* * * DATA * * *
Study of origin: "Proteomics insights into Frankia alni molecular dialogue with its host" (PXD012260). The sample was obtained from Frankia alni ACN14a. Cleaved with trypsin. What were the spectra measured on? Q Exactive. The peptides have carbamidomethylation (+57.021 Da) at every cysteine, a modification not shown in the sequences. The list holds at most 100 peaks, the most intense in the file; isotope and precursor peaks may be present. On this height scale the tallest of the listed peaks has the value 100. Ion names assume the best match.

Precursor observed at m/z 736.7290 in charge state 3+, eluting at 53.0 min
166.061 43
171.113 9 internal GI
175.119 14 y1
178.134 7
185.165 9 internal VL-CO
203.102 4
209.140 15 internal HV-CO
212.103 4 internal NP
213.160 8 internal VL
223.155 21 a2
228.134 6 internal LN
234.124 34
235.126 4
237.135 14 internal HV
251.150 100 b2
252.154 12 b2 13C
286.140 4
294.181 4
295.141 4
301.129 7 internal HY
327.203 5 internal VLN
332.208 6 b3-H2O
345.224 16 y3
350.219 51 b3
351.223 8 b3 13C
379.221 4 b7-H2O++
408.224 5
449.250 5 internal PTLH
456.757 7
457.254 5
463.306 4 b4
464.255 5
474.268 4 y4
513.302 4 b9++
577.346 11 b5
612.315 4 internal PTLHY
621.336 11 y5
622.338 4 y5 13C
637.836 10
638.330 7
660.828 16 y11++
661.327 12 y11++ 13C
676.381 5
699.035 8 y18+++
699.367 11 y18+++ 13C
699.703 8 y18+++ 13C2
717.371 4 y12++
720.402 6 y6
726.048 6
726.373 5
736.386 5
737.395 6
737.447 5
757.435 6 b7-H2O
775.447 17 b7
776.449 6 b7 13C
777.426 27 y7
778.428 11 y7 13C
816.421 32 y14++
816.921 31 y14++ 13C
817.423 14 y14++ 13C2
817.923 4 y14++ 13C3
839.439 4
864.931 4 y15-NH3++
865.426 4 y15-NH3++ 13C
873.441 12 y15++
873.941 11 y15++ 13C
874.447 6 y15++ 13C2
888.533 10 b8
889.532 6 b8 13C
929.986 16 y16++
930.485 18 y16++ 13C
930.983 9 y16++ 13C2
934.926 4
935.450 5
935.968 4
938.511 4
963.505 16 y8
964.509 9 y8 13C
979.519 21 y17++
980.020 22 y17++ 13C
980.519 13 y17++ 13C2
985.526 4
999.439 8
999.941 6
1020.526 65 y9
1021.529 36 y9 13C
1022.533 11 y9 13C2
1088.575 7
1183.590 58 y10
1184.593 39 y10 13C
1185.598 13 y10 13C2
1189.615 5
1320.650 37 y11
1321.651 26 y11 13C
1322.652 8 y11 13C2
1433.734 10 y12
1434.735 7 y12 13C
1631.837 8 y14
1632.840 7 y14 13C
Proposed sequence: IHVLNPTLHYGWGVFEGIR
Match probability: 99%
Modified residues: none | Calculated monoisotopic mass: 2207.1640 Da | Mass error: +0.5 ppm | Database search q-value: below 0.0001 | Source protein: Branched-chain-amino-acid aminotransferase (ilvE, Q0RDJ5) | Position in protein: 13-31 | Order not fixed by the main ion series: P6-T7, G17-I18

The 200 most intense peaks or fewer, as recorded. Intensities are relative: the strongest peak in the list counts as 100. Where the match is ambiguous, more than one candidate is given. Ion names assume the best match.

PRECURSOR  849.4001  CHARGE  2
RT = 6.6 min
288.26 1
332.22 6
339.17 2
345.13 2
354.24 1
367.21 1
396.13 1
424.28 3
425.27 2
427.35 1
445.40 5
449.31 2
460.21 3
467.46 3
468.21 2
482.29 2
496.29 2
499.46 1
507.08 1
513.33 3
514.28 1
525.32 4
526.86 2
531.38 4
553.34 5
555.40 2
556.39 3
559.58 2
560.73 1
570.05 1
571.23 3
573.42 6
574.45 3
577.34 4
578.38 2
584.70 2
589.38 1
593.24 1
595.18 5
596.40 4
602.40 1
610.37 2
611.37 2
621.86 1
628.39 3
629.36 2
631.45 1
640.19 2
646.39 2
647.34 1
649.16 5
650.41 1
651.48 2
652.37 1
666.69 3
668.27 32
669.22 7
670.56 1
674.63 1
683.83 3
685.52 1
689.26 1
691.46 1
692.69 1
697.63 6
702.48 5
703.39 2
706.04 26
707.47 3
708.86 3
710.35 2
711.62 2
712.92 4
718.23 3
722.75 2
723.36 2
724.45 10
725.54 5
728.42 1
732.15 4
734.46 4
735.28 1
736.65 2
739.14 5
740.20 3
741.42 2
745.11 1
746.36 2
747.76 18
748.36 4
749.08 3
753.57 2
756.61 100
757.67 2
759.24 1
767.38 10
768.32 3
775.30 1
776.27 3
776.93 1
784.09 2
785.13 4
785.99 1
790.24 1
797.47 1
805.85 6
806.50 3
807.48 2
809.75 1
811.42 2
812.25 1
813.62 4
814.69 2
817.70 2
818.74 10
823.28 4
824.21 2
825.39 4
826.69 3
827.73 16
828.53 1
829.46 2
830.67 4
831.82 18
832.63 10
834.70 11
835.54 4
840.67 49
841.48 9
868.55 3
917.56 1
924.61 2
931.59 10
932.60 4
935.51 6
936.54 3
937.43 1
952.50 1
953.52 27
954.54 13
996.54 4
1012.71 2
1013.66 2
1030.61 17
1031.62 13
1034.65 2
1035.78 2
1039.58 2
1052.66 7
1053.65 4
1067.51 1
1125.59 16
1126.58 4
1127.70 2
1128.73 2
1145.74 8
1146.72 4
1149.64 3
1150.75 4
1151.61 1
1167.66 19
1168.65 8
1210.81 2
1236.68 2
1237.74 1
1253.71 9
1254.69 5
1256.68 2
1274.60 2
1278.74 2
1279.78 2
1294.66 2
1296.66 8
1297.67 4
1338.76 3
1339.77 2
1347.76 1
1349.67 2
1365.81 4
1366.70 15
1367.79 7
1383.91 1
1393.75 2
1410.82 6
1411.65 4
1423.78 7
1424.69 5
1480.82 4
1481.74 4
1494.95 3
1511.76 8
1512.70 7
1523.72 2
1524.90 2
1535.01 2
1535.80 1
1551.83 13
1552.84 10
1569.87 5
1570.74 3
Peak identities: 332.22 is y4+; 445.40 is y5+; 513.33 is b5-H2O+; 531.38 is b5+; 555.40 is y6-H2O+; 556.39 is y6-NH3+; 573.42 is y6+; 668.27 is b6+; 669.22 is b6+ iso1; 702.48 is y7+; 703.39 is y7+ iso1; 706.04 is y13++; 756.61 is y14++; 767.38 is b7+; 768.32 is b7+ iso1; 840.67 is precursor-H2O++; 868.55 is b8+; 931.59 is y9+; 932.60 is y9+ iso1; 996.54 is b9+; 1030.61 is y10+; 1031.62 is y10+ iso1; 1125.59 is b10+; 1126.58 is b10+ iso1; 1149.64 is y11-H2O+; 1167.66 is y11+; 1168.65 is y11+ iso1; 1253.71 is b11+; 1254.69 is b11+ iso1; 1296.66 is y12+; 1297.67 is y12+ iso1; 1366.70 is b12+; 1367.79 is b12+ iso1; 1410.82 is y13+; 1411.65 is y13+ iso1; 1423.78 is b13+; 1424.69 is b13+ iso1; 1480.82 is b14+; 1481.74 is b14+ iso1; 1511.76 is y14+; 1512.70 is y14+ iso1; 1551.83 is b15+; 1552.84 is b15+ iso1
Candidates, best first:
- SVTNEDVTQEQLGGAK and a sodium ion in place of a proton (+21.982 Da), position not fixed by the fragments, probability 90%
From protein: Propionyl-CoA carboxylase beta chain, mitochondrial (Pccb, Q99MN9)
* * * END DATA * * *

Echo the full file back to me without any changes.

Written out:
Study of origin: "Proteomics insights into Frankia alni molecular dialogue with its host" (PXD012260). The sample was obtained from Frankia alni ACN14a. Cleaved with trypsin. What were the spectra measured on? Q Exactive. The peptides have carbamidomethylation (+57.021 Da) at every cysteine, a modification not shown in the sequences. The list holds at most 100 peaks, the most intense in the file; isotope and precursor peaks may be present. On this height scale the tallest of the listed peaks has the value 100. Ion names assume the best match.

Precursor observed at m/z 736.7290 in charge state 3+, eluting at 53.0 min
166.061 43
171.113 9 internal GI
175.119 14 y1
178.134 7
185.165 9 internal VL-CO
203.102 4
209.140 15 internal HV-CO
212.103 4 internal NP
213.160 8 internal VL
223.155 21 a2
228.134 6 internal LN
234.124 34
235.126 4
237.135 14 internal HV
251.150 100 b2
252.154 12 b2 13C
286.140 4
294.181 4
295.141 4
301.129 7 internal HY
327.203 5 internal VLN
332.208 6 b3-H2O
345.224 16 y3
350.219 51 b3
351.223 8 b3 13C
379.221 4 b7-H2O++
408.224 5
449.250 5 internal PTLH
456.757 7
457.254 5
463.306 4 b4
464.255 5
474.268 4 y4
513.302 4 b9++
577.346 11 b5
612.315 4 internal PTLHY
621.336 11 y5
622.338 4 y5 13C
637.836 10
638.330 7
660.828 16 y11++
661.327 12 y11++ 13C
676.381 5
699.035 8 y18+++
699.367 11 y18+++ 13C
699.703 8 y18+++ 13C2
717.371 4 y12++
720.402 6 y6
726.048 6
726.373 5
736.386 5
737.395 6
737.447 5
757.435 6 b7-H2O
775.447 17 b7
776.449 6 b7 13C
777.426 27 y7
778.428 11 y7 13C
816.421 32 y14++
816.921 31 y14++ 13C
817.423 14 y14++ 13C2
817.923 4 y14++ 13C3
839.439 4
864.931 4 y15-NH3++
865.426 4 y15-NH3++ 13C
873.441 12 y15++
873.941 11 y15++ 13C
874.447 6 y15++ 13C2
888.533 10 b8
889.532 6 b8 13C
929.986 16 y16++
930.485 18 y16++ 13C
930.983 9 y16++ 13C2
934.926 4
935.450 5
935.968 4
938.511 4
963.505 16 y8
964.509 9 y8 13C
979.519 21 y17++
980.020 22 y17++ 13C
980.519 13 y17++ 13C2
985.526 4
999.439 8
999.941 6
1020.526 65 y9
1021.529 36 y9 13C
1022.533 11 y9 13C2
1088.575 7
1183.590 58 y10
1184.593 39 y10 13C
1185.598 13 y10 13C2
1189.615 5
1320.650 37 y11
1321.651 26 y11 13C
1322.652 8 y11 13C2
1433.734 10 y12
1434.735 7 y12 13C
1631.837 8 y14
1632.840 7 y14 13C
Proposed sequence: IHVLNPTLHYGWGVFEGIR
Match probability: 99%
Modified residues: none | Calculated monoisotopic mass: 2207.1640 Da | Mass error: +0.5 ppm | Database search q-value: below 0.0001 | Source protein: Branched-chain-amino-acid aminotransferase (ilvE, Q0RDJ5) | Position in protein: 13-31 | Order not fixed by the main ion series: P6-T7, G17-I18

The 200 most intense peaks or fewer, as recorded. Intensities are relative: the strongest peak in the list counts as 100. Where the match is ambiguous, more than one candidate is given. Ion names assume the best match.

PRECURSOR  849.4001  CHARGE  2
RT = 6.6 min
288.26 1
332.22 6
339.17 2
345.13 2
354.24 1
367.21 1
396.13 1
424.28 3
425.27 2
427.35 1
445.40 5
449.31 2
460.21 3
467.46 3
468.21 2
482.29 2
496.29 2
499.46 1
507.08 1
513.33 3
514.28 1
525.32 4
526.86 2
531.38 4
553.34 5
555.40 2
556.39 3
559.58 2
560.73 1
570.05 1
571.23 3
573.42 6
574.45 3
577.34 4
578.38 2
584.70 2
589.38 1
593.24 1
595.18 5
596.40 4
602.40 1
610.37 2
611.37 2
621.86 1
628.39 3
629.36 2
631.45 1
640.19 2
646.39 2
647.34 1
649.16 5
650.41 1
651.48 2
652.37 1
666.69 3
668.27 32
669.22 7
670.56 1
674.63 1
683.83 3
685.52 1
689.26 1
691.46 1
692.69 1
697.63 6
702.48 5
703.39 2
706.04 26
707.47 3
708.86 3
710.35 2
711.62 2
712.92 4
718.23 3
722.75 2
723.36 2
724.45 10
725.54 5
728.42 1
732.15 4
734.46 4
735.28 1
736.65 2
739.14 5
740.20 3
741.42 2
745.11 1
746.36 2
747.76 18
748.36 4
749.08 3
753.57 2
756.61 100
757.67 2
759.24 1
767.38 10
768.32 3
775.30 1
776.27 3
776.93 1
784.09 2
785.13 4
785.99 1
790.24 1
797.47 1
805.85 6
806.50 3
807.48 2
809.75 1
811.42 2
812.25 1
813.62 4
814.69 2
817.70 2
818.74 10
823.28 4
824.21 2
825.39 4
826.69 3
827.73 16
828.53 1
829.46 2
830.67 4
831.82 18
832.63 10
834.70 11
835.54 4
840.67 49
841.48 9
868.55 3
917.56 1
924.61 2
931.59 10
932.60 4
935.51 6
936.54 3
937.43 1
952.50 1
953.52 27
954.54 13
996.54 4
1012.71 2
1013.66 2
1030.61 17
1031.62 13
1034.65 2
1035.78 2
1039.58 2
1052.66 7
1053.65 4
1067.51 1
1125.59 16
1126.58 4
1127.70 2
1128.73 2
1145.74 8
1146.72 4
1149.64 3
1150.75 4
1151.61 1
1167.66 19
1168.65 8
1210.81 2
1236.68 2
1237.74 1
1253.71 9
1254.69 5
1256.68 2
1274.60 2
1278.74 2
1279.78 2
1294.66 2
1296.66 8
1297.67 4
1338.76 3
1339.77 2
1347.76 1
1349.67 2
1365.81 4
1366.70 15
1367.79 7
1383.91 1
1393.75 2
1410.82 6
1411.65 4
1423.78 7
1424.69 5
1480.82 4
1481.74 4
1494.95 3
1511.76 8
1512.70 7
1523.72 2
1524.90 2
1535.01 2
1535.80 1
1551.83 13
1552.84 10
1569.87 5
1570.74 3
Peak identities: 332.22 is y4+; 445.40 is y5+; 513.33 is b5-H2O+; 531.38 is b5+; 555.40 is y6-H2O+; 556.39 is y6-NH3+; 573.42 is y6+; 668.27 is b6+; 669.22 is b6+ iso1; 702.48 is y7+; 703.39 is y7+ iso1; 706.04 is y13++; 756.61 is y14++; 767.38 is b7+; 768.32 is b7+ iso1; 840.67 is precursor-H2O++; 868.55 is b8+; 931.59 is y9+; 932.60 is y9+ iso1; 996.54 is b9+; 1030.61 is y10+; 1031.62 is y10+ iso1; 1125.59 is b10+; 1126.58 is b10+ iso1; 1149.64 is y11-H2O+; 1167.66 is y11+; 1168.65 is y11+ iso1; 1253.71 is b11+; 1254.69 is b11+ iso1; 1296.66 is y12+; 1297.67 is y12+ iso1; 1366.70 is b12+; 1367.79 is b12+ iso1; 1410.82 is y13+; 1411.65 is y13+ iso1; 1423.78 is b13+; 1424.69 is b13+ iso1; 1480.82 is b14+; 1481.74 is b14+ iso1; 1511.76 is y14+; 1512.70 is y14+ iso1; 1551.83 is b15+; 1552.84 is b15+ iso1
Candidates, best first:
- SVTNEDVTQEQLGGAK and a sodium ion in place of a proton (+21.982 Da), position not fixed by the fragments, probability 90%
From protein: Propionyl-CoA carboxylase beta chain, mitochondrial (Pccb, Q99MN9)